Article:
Vikings may have travelled hundreds of miles further into North America than the previous findings revealed a new discovery. It is already said that they arrived at the tip of the continent 1000 years ago. However, historians were not certain about the full extent of their exploration. The discovery of Viking life in America will change the history.
A group of archeologists arrived at Point Rosee, a narrow windswept peninsula in Newfoundland, equipped with modern day treasure map. The peninsula stretches from Southern Newfoundland into the Gulf of St. Lawrence. Satellite imagery captured 383 miles (600km) of it above the earth.
The site is located by Sarah Parcak, a National Geographic fellow and “space archeologist.” The discovery in Newfoundland is partly supported by a grant from the National Geographic Society. Parcak’s space-based surveillance not only helps to find artifacts in barren deserts but also in regions covered by tall grasses and other plants.
Parcak said, “I am absolutely thrilled. Typically in archaeology, you only ever get to write a footnote in the history books, but what we seem to have at Point Rosee may be the beginning of an entirely new chapter.”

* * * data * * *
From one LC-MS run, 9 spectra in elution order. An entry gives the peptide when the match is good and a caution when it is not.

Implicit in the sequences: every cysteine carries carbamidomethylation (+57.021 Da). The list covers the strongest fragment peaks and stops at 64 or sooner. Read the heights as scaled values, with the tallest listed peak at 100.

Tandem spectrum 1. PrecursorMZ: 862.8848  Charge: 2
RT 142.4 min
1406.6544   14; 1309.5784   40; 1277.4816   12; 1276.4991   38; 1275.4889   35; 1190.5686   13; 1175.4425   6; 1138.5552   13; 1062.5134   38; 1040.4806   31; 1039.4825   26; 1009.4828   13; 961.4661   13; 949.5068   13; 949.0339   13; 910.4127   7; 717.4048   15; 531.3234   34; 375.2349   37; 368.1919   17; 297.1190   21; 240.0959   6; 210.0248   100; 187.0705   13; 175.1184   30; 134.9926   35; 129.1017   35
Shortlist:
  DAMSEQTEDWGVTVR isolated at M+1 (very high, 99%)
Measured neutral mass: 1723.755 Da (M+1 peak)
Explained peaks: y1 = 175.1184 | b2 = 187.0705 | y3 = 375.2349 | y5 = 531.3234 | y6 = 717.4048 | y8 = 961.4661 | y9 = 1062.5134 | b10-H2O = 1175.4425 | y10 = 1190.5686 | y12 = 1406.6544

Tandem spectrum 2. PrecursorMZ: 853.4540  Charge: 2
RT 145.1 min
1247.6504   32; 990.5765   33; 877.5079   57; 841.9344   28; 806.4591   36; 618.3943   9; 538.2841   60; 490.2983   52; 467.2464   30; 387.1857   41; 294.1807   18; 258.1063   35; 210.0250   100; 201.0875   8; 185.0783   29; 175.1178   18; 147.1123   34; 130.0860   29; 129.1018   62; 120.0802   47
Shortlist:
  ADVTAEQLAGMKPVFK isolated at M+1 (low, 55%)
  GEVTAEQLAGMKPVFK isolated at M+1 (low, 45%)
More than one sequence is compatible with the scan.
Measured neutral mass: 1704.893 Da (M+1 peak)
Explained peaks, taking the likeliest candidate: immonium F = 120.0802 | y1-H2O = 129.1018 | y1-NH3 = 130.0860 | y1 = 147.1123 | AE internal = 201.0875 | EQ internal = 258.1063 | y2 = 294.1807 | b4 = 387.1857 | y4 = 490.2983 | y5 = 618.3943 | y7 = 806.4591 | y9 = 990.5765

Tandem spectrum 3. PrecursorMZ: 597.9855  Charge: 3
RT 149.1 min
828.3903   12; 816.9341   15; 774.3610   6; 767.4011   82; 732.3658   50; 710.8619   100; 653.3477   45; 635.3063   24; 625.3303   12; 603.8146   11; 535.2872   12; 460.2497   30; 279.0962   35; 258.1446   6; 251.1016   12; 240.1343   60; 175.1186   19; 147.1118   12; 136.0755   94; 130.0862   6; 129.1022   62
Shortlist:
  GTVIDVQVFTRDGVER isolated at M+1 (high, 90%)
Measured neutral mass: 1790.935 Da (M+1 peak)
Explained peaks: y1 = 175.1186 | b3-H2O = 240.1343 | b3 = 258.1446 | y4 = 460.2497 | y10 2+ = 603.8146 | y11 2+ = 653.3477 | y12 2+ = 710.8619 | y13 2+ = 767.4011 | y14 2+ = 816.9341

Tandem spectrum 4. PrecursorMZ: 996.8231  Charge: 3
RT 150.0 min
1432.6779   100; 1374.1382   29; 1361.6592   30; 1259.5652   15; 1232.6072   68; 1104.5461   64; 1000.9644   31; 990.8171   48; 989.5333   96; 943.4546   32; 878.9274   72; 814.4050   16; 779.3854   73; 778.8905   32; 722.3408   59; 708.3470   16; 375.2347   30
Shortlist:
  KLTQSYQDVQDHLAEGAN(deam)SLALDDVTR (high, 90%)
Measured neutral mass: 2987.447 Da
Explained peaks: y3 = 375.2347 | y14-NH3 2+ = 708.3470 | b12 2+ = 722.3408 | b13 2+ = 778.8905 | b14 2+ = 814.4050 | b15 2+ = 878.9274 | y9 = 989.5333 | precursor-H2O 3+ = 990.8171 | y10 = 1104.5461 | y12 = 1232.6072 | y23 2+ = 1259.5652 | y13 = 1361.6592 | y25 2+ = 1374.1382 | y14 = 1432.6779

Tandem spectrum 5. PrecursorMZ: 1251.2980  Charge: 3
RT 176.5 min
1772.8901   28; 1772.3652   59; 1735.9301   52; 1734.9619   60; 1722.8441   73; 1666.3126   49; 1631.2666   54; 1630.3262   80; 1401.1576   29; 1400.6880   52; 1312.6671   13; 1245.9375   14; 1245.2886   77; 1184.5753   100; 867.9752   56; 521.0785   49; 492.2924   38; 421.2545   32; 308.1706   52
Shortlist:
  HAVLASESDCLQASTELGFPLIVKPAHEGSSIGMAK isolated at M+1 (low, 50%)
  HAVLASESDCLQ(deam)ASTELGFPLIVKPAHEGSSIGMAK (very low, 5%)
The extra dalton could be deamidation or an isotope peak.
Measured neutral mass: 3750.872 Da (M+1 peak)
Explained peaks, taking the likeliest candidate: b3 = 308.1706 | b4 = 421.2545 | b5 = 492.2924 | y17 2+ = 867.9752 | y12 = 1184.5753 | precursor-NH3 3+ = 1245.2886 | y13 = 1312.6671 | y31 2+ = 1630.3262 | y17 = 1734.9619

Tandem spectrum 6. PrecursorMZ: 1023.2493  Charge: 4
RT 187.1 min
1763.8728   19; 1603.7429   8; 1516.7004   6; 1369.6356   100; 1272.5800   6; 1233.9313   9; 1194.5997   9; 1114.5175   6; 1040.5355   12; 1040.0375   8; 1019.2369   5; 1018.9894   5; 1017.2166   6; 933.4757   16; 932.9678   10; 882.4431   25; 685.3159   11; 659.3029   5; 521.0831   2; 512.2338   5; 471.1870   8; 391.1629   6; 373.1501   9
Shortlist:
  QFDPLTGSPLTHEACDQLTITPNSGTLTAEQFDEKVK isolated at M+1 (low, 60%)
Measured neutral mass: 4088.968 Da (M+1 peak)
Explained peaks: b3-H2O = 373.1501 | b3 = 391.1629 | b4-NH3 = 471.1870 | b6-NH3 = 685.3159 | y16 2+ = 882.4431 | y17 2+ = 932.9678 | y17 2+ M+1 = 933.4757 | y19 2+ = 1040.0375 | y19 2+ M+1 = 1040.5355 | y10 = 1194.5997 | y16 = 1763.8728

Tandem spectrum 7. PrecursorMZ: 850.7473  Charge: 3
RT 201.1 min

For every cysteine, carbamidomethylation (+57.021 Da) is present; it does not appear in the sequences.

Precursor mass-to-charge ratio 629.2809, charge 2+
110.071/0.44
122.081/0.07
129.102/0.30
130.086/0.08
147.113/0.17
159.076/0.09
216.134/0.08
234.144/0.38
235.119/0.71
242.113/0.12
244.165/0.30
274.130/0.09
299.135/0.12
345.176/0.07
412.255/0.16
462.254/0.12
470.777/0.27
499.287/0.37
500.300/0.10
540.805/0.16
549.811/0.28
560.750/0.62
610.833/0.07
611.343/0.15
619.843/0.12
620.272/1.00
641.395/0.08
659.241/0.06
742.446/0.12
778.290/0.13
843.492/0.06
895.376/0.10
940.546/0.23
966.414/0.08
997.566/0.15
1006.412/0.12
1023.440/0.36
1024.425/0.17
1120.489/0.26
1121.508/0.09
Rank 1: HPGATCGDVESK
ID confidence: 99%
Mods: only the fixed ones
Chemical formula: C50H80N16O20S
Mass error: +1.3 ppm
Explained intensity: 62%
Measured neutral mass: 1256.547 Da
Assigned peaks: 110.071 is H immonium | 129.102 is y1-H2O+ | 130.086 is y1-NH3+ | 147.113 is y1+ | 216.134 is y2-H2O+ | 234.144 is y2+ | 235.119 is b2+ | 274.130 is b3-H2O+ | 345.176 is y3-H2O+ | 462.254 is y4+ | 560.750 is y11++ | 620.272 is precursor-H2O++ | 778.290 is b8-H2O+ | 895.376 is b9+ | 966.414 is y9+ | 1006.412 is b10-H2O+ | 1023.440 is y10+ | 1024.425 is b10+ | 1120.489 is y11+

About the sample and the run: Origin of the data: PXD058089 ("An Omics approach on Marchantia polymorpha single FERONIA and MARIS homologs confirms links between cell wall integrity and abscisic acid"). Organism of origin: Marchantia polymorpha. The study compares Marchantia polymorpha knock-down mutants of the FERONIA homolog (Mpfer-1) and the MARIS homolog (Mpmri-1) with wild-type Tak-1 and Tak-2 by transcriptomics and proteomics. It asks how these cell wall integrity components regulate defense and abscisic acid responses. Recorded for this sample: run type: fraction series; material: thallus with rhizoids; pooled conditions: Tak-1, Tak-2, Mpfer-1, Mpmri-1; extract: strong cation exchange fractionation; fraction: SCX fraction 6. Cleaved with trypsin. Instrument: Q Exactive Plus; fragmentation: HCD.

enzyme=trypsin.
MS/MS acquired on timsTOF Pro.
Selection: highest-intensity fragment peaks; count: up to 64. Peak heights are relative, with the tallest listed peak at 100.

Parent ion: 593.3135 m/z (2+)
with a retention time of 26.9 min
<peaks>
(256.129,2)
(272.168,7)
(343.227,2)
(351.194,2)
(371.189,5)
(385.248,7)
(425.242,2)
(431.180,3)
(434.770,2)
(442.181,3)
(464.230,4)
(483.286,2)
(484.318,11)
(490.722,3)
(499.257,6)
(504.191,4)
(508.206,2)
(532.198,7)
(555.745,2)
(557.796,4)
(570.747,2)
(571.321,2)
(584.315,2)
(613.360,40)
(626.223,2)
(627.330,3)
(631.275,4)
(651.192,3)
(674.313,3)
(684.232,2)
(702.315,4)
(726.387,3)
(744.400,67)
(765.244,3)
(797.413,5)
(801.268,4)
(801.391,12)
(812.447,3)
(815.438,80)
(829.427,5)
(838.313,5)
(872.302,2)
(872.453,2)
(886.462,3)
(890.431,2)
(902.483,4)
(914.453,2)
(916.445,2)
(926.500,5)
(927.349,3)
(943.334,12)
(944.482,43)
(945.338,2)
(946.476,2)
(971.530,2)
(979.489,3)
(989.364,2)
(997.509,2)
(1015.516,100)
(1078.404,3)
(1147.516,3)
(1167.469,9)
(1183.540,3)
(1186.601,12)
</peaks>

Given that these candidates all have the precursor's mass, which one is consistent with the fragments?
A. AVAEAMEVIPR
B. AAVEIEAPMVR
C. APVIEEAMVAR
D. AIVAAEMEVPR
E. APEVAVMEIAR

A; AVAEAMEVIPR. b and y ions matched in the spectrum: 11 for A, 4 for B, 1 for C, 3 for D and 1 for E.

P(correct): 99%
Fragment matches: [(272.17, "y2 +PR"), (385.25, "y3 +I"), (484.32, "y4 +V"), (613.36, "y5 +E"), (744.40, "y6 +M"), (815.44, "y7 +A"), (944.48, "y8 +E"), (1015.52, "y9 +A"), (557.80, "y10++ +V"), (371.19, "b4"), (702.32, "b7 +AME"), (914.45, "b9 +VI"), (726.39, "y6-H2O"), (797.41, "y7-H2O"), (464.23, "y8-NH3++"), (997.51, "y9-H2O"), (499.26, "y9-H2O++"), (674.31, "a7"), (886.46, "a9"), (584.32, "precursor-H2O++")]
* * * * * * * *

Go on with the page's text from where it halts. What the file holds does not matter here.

The findings revealed that Point Rosee is an optimum site for Norse settlers.
They found a stone hearth, which was mainly used for working iron, stated National Geographic. The turf structure surrounding the hearth has no resemblance with shelters built by indigenous people. It also has no similarity with shelters made by the Basque fisherman and whalers who reached the land in the 16th century.
Douglas Bolender, a research assistant professor of Anthropology in the College of Liberal Arts and an archaeologist specializing in Norse settlements, said, “the sagas suggest a short period of activity and a very brief and failed colonization attempt.”
“There aren’t any known cultures—prehistoric or modern—that would have been mining and roasting bog iron ore in Newfoundland other than the Norse,” stated Bolender.
The discovery has the potential to rewrite the history which confirmed that Viking site in the New World is L’Anse aux Meadows. It is a 1000-year-old way station on the northern tip of Newfoundland. The way station was found in 1960. The finding not only will rewrite history but also aid the search of lost Viking settlements.
He noted, “L’Anse aux Meadows fits well with that story but is only one site. Point Rosee could reinforce that story or completely change it if the dating is different from L’Anse aux Meadows. We could end up with a much longer period of Norse activity in the New World.”
According to BBC if Parcak has found a Viking site, it will prompt search for Viking life across eastern Canada and New England which may actually stretch as far as New York and beyond.
In a recent discovery French archaeologists have unearth the oldest Muslim burial site.